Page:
In fairness, Dez Bryant caught that football in Green Bay about 14 months ago, and landed on the Frozen Tundra with the ball glued to his wide hands. Had Dallas defeated Green Bay, they would have played the Seattle Seahawks, whom they had already defeated, in Seattle, during the regular season, and seemed to have the blueprint to do it again. But not even the gods could reverse the call.
Dallas has been to the playoffs just eight times in 20 years. Between 1998 and 2007, they reached the playoffs in five seasons, and lost in the first round each time. They haven’t reached the NFC title game, and are a collective 3-8 in January. Yet the frothing masses are more faithful than ever.
Is it the helmet? The simple motif of a blue star on a silver canvas? Is it the cheerleaders? Is it the myth that everything is bigger — and presumably better — in Texas?
Is it Tom Landry? Roger Staubach? Hollywood Henderson? Was it an amalgam of pop-culture phenomena, from the football to the iconic TV series? Who shot JR? Then who shot the Cowboys down from their ancestral perch atop the sport?
No matter what made the Cowboys the emblem of Americana, there’s no doubting their following, which is at acute odds with the wholly American algorithm that winning trumps all. Since winning Super Bowl XXX, the Cowboys are 162-158 during the regular season. And since they haven’t sniffed a Super Bowl in 20 years, their playoff record is largely incidental.
The Pittsburgh Steelers, whom the Cowboys defeated that year, are 198-122 during the same period. That includes three trips to the Super Bowl, and two world titles. But they aren’t America’s Team.
The Green Bay Packers, who dwell in a place called “Titletown,” are 206-114 since 1996. Blessed by the serendipity of Brett Favre and Aaron Rodgers in consecutive epochs, the Packers have also made three trips to the Super Bowl, winning two. But they aren’t America’s Team either.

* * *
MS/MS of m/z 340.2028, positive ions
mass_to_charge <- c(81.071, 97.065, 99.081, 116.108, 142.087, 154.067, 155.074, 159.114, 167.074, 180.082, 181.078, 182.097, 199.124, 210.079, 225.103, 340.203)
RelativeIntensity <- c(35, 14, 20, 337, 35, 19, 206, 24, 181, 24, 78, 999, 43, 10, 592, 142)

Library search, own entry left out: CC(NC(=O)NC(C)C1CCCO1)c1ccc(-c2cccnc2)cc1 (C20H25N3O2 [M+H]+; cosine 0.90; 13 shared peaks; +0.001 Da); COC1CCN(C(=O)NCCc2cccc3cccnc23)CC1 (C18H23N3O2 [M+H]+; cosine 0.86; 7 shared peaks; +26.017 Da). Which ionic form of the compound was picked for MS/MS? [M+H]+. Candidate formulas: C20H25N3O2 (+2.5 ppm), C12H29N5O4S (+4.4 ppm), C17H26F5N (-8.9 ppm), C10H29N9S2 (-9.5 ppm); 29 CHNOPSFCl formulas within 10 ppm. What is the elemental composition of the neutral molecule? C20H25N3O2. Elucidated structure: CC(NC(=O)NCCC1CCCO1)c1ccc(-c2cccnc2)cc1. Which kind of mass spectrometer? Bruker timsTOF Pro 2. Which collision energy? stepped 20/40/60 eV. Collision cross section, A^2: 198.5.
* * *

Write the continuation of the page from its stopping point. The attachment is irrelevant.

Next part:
The New England Patriots, who have lapped the league since 1996, are in another orbit from the Cowboys. Bill Parcells started and Bill Belichick perfected the craft. Drafting Tom Brady helped, of course, and the Pats are a surreal 225-95 since ’96. Then there are the four Super Bowl rings in six appearances.
If you’re looking for the Cowboys’ contemporaries, look a little north. The Kansas City Chiefs are 158-162 over the last two decades. Of course, they haven’t won a Super Bowl since 1970, and haven’t played in one since then.
It only feels like the Dallas Cowboys have gone equally long. If this is God’s idea of great football, it’s time for some serious prayer.
Jason writes a weekly column for CBS Local Sports. He is a native New Yorker, sans the elitist sensibilities, and believes there’s a world west of the Hudson River. A Yankees devotee and Steelers groupie, he has been scouring the forest of fertile NYC sports sections since the 1970s. He has written over 500 columns for WFAN/CBS NY, and also worked as a freelance writer for Sports Illustrated and Newsday subsidiary amNew York. He made his bones as a boxing writer, occasionally covering fights in Las Vegas, Atlantic City, but mostly inside Madison Square Garden. Follow him on Twitter @JasonKeidel.